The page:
TushindE ujeuri

counter gender-based violence program

Helping communities respond to and prevent gender-based violence and trafficking in the Democratic Republic of Congo.

Overcoming SGBV in Eastern DRC

In the DRC’s eastern region, about one in three women report being victims of SGBV. Following on the successes of IMA’s Ushindi Project, Tushinde Ujeuri’s overarching project goals are to strengthen community-based prevention of and response to gender-based violence, or GBV, effectively reduce GBV incidence and improve the quality of and access to holistic care for survivors, particularly among vulnerable groups including LGBTQI and Trafficking in Persons, or TIP, survivors.

In addressing GBV in Eastern DRC, Tushinde works in an integrated manner across three outcomes:

Outcome 1: Target Communities Demonstrate Greater Acceptance of Positive Gender Roles;

Outcome 2: Availability of community-level GBV-related services improved;

Outcome 3: Perceptions of stigma surrounding reintegrated survivors reduced.

Implementation Period

November 2017 to November 2022


5 years

Project Cost



Strengthening community organizational capacity

Village Savings and Loan Groups are currently being supported

To-date the project has supported a total of 632 VSLA groups, including 231 new VSLA groups in year two.

Youth Clubs formed

The youth club leaders were trained in prevention of sexual and psychosocial violence, peacebuilding, and communication skills for social and behavioral change, as well as sexual and reproductive health.

CODESA formed

Tushinde formed 86 Community Health Development Agencies, known locally as CODESA. Members of the core groups were trained on GBV prevention and conducting forums on positive masculinity. These groups served as entry points and champions for community-based messaging around available project services and SGBV prevention.

volunteers and service providers trained

Close to 4,000 volunteers and service providers have been trained with to advance outcomes consistent with gender equality or female empowerment through their roles in public or private sector institutions or organizations.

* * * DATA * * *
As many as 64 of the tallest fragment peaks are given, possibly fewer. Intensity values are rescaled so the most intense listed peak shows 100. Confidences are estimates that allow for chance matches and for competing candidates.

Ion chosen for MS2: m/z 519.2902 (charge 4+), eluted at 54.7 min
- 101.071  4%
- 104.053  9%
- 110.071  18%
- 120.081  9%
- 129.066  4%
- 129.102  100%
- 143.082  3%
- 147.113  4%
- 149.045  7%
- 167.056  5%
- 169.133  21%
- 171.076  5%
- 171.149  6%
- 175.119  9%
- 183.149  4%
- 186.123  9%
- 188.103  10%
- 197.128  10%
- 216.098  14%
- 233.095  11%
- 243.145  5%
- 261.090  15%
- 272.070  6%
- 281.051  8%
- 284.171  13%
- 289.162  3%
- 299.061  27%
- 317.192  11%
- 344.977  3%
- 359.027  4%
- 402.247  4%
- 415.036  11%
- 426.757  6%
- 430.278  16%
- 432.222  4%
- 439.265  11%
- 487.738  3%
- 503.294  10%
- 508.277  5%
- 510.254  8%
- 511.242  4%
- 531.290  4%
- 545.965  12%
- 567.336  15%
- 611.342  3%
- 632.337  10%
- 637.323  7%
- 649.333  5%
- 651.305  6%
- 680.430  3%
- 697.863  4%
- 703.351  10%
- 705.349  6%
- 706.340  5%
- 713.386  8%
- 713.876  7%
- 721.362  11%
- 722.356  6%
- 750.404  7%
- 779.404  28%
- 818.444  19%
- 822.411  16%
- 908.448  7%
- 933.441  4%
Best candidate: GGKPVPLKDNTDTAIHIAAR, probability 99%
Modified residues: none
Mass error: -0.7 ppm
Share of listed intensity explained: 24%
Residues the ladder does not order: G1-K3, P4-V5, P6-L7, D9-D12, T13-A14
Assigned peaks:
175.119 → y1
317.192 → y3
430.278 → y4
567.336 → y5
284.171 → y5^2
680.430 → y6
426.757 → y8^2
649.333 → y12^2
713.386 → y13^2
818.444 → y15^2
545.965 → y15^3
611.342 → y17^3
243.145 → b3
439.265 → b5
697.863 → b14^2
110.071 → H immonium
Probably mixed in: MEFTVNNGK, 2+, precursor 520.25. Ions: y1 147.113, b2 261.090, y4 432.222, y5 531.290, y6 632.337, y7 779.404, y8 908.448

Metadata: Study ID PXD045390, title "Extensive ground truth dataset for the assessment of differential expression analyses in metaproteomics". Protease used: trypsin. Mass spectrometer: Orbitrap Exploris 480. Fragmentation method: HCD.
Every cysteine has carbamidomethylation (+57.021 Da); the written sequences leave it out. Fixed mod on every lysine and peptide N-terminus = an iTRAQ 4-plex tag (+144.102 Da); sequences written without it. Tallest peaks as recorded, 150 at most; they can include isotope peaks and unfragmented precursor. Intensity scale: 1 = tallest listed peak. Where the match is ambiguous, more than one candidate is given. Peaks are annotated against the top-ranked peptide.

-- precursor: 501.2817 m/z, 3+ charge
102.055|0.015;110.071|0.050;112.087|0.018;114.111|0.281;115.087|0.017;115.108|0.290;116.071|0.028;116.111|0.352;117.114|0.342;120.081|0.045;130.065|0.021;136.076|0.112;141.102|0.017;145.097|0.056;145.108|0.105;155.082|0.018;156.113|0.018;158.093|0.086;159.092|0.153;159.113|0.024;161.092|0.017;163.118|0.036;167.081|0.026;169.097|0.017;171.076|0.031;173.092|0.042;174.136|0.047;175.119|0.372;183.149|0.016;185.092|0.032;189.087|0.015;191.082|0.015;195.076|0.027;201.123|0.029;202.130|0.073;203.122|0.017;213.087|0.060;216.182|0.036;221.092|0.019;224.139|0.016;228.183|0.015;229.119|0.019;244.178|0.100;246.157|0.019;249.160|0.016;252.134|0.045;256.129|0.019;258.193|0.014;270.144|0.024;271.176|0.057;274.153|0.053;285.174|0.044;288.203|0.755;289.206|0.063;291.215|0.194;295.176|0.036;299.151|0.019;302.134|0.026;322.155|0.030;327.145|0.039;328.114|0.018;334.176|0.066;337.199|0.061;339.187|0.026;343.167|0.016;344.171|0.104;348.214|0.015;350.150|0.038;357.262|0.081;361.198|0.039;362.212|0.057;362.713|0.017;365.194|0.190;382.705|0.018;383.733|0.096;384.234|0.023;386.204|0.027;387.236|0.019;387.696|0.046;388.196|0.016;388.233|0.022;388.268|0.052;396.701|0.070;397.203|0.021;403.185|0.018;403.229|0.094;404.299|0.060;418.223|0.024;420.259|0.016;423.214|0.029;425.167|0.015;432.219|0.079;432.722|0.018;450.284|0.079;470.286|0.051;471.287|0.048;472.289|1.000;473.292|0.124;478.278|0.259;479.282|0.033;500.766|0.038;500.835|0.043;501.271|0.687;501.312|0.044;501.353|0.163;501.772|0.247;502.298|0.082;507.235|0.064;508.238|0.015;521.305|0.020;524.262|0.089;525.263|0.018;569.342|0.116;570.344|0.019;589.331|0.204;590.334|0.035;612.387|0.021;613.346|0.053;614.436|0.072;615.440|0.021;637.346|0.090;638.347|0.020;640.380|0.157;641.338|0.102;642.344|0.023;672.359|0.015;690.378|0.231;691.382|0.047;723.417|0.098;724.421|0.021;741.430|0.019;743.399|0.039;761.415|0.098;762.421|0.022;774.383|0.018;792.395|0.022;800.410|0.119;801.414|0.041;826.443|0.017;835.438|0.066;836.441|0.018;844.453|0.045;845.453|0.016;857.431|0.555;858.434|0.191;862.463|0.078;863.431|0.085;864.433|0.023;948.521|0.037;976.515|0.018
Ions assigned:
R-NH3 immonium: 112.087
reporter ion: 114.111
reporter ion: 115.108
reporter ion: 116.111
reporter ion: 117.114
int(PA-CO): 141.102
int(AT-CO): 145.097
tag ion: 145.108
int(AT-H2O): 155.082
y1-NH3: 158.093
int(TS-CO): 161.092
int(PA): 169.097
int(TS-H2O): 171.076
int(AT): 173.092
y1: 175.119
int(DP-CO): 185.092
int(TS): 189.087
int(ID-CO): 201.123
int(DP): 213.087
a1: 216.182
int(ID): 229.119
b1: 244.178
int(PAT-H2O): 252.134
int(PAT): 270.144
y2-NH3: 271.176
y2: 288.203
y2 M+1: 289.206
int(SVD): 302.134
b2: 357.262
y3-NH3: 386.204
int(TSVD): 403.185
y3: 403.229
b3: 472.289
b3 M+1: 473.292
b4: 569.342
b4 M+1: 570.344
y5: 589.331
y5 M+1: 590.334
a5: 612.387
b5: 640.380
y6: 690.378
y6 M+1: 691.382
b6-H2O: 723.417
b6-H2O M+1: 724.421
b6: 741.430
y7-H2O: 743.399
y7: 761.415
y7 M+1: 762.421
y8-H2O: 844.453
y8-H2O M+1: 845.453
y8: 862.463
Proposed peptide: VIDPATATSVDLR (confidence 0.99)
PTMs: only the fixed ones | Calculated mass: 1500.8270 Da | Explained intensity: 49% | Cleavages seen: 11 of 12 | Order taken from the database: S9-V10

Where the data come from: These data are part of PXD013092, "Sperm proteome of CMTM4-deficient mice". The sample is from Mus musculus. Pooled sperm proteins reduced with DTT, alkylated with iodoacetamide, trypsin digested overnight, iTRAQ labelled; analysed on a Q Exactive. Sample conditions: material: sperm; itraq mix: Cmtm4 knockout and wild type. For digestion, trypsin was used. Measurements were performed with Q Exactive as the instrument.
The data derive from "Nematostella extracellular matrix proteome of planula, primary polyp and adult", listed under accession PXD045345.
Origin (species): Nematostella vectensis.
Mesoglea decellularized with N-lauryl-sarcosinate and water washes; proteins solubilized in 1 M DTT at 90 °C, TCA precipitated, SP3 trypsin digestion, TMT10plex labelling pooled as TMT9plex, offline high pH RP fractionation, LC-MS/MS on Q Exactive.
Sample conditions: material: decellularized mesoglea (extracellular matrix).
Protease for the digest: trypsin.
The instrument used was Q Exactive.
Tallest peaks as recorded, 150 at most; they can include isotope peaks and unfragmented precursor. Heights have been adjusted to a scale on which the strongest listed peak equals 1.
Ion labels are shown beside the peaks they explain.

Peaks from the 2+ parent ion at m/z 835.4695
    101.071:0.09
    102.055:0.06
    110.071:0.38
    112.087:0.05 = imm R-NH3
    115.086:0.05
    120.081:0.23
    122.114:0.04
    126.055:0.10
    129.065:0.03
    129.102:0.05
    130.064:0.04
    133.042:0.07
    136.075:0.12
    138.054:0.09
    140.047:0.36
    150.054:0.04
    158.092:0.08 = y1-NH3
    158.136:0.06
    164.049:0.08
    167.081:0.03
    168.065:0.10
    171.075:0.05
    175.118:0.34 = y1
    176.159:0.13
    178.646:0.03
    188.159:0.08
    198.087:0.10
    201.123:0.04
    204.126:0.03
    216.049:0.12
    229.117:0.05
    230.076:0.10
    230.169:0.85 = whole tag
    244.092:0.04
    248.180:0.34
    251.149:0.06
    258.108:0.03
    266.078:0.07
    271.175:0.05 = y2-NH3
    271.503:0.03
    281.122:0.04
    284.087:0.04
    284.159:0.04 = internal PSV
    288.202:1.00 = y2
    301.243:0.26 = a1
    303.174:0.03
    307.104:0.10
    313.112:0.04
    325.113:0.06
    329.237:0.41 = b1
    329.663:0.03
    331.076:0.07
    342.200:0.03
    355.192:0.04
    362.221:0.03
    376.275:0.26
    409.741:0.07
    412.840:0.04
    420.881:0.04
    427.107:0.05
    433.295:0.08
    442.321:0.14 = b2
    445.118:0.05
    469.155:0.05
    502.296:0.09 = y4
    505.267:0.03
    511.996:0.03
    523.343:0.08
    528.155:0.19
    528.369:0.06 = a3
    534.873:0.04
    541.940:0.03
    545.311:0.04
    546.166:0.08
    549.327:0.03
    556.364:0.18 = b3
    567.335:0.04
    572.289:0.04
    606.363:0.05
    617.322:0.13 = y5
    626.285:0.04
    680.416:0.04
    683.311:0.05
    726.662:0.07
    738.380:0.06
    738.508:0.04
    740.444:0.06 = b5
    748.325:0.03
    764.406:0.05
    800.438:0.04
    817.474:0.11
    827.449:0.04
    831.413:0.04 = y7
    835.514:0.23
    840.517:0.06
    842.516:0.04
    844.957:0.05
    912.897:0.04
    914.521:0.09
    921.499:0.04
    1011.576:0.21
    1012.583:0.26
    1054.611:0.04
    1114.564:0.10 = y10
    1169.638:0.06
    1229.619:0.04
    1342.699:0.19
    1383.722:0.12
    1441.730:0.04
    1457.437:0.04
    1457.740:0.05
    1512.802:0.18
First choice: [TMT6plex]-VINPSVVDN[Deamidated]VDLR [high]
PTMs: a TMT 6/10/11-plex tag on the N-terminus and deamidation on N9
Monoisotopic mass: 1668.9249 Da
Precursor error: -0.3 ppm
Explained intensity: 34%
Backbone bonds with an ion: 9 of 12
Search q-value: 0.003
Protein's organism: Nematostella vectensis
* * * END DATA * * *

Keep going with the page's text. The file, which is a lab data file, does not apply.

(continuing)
Reducing community tolerance of gender-based violence.

Reducing community tolerance for gender-based violence involves raising awareness among community leaders and members, including traditional leaders, school leaders, and church leaders, on the harmful effects and negative impacts of existing attitudes concerning GBV.


community members received tailored information on GBV prevention and response and family planning

improving quality and reducing barriers of access to health, psychosocial, and legal services

people were reached via GBV services

Including health, legal, psychosocial, and socio-economic support.

people received medical support

This figure includes people seen for medical consultations, prevention of STIs, HIV, contraceptives, fistula repair, and referrals as needed following report of a GBV incident.

people received a pep kit within 72 hours of rape

Of the 1,982 survivors of rape received for medical care within 72 hours, 1,966 had access to a PEP kit (99%). This strong performance is due to the availability and supply of PEP kits in all areas and the comprehensive training of service providers.

people received psychosocial support

This support included active listening, GBV-trauma-related counseling, screening for severe symptoms, and referral to and provision of Cognitive Processing Therapy, or CPT.

of treated survivors reported feeling optimistic about rebuilding their lives


people have received legal support